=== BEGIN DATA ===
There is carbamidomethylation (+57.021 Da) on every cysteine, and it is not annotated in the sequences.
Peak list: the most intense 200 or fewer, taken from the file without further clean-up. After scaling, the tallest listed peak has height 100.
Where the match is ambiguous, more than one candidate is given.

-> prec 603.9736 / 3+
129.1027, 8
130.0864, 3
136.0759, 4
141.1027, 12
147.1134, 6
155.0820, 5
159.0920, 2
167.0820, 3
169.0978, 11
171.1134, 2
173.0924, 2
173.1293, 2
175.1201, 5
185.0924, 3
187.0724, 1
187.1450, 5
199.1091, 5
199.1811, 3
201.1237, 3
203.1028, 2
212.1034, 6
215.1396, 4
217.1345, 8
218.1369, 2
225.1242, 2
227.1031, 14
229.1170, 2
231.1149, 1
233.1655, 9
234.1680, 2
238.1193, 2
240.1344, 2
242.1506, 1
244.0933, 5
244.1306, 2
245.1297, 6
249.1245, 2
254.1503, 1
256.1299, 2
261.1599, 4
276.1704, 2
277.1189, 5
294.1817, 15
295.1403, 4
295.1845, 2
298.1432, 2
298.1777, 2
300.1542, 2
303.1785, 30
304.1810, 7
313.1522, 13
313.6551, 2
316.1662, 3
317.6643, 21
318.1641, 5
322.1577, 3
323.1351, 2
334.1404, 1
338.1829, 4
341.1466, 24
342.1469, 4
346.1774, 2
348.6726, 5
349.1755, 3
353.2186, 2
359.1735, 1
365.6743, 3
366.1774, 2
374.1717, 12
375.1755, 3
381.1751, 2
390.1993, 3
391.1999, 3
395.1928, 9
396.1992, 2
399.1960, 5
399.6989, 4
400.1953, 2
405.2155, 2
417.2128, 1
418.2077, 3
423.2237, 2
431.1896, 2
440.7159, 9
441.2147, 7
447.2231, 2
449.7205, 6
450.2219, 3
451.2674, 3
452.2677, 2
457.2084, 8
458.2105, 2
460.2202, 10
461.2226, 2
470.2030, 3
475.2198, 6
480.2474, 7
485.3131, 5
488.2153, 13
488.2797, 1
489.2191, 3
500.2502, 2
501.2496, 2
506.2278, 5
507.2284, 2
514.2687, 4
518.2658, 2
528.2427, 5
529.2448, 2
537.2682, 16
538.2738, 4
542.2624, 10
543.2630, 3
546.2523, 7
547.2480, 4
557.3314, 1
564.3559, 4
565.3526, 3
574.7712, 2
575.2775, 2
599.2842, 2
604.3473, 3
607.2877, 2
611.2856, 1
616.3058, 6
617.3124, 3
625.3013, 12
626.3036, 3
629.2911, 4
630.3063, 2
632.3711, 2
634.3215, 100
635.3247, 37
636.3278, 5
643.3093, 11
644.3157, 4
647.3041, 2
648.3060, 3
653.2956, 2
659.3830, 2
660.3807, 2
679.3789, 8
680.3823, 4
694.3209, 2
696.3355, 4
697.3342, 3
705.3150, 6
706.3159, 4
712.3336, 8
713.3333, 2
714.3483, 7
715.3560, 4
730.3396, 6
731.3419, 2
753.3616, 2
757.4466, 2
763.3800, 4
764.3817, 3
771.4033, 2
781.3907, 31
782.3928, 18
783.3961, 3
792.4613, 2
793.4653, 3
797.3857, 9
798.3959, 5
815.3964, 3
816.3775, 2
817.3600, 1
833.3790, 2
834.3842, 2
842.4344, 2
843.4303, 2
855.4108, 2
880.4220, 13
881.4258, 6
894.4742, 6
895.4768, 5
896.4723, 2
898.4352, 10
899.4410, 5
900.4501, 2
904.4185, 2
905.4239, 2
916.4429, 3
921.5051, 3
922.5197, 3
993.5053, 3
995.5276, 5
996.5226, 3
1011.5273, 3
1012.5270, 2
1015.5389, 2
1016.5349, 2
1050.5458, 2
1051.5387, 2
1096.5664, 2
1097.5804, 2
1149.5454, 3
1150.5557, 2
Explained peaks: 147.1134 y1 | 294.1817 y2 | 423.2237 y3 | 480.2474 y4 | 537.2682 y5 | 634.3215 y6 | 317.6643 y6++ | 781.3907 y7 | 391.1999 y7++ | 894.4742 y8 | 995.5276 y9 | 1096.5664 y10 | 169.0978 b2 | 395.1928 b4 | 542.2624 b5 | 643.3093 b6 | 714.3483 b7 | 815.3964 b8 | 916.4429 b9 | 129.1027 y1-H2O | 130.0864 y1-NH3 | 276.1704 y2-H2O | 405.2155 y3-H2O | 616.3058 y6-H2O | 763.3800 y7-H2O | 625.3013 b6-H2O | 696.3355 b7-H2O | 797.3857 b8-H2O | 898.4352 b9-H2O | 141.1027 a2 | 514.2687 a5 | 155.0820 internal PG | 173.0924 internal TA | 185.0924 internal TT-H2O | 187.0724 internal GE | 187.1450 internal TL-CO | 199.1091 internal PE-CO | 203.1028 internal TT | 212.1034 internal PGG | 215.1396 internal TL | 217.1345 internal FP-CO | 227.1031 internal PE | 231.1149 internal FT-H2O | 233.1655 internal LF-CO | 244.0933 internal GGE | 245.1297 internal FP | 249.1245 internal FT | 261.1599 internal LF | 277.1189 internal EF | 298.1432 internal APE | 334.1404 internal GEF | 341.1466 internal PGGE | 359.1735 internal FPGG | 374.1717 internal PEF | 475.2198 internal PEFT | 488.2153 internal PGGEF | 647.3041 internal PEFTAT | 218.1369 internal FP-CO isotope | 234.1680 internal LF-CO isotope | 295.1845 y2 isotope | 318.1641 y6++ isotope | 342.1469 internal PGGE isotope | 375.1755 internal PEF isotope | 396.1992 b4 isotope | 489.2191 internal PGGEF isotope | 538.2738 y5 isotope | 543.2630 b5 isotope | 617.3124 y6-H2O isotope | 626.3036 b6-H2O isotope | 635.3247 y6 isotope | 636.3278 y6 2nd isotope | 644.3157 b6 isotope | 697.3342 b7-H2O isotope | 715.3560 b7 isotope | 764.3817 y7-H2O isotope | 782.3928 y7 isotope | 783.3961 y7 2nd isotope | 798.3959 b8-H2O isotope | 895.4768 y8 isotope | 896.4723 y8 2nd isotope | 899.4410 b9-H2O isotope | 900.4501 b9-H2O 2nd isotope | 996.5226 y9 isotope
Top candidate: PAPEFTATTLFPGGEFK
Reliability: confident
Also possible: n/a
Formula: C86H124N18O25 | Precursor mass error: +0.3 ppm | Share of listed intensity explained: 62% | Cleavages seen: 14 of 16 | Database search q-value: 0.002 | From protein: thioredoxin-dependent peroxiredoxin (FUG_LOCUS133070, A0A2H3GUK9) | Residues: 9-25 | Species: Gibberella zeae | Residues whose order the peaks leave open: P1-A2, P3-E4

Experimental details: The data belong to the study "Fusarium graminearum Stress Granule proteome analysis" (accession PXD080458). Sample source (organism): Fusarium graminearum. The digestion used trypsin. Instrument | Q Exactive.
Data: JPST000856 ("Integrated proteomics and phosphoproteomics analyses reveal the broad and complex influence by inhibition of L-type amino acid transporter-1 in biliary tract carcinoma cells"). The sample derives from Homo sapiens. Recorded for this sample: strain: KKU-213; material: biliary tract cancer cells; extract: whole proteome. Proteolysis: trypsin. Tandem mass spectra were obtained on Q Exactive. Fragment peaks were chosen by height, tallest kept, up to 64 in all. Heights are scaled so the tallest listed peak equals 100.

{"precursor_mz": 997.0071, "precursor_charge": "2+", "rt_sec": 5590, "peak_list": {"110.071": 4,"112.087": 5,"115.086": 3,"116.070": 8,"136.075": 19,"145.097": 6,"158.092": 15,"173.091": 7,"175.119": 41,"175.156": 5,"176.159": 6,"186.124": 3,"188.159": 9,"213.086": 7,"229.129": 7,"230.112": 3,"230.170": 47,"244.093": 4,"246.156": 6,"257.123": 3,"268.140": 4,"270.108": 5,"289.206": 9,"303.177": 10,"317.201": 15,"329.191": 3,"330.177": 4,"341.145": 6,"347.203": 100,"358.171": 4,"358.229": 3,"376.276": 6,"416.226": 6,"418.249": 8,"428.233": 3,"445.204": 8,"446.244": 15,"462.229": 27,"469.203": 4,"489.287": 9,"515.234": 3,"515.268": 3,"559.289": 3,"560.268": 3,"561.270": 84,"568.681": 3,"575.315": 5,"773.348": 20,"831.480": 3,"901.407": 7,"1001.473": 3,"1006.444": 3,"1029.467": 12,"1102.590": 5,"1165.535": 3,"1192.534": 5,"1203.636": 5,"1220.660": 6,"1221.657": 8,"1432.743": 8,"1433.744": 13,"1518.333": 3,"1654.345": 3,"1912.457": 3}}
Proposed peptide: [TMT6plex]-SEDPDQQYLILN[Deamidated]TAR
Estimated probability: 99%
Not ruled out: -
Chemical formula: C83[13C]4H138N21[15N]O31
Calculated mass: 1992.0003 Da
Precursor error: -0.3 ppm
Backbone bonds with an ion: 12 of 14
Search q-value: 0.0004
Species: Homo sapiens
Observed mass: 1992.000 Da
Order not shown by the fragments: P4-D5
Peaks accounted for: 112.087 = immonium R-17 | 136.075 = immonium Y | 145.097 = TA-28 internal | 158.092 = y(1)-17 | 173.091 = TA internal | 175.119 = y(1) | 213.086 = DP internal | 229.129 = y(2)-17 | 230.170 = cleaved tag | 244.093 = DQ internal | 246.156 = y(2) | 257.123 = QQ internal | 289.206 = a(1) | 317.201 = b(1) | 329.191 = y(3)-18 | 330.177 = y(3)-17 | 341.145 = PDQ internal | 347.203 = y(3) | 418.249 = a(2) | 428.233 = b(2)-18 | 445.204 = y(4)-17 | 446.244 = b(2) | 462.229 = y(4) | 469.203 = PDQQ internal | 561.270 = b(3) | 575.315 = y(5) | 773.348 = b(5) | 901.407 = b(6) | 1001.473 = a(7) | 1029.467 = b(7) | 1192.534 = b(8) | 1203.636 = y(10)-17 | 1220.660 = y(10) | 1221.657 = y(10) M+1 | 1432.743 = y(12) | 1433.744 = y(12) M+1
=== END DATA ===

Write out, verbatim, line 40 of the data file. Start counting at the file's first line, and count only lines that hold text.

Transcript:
245.1297, 6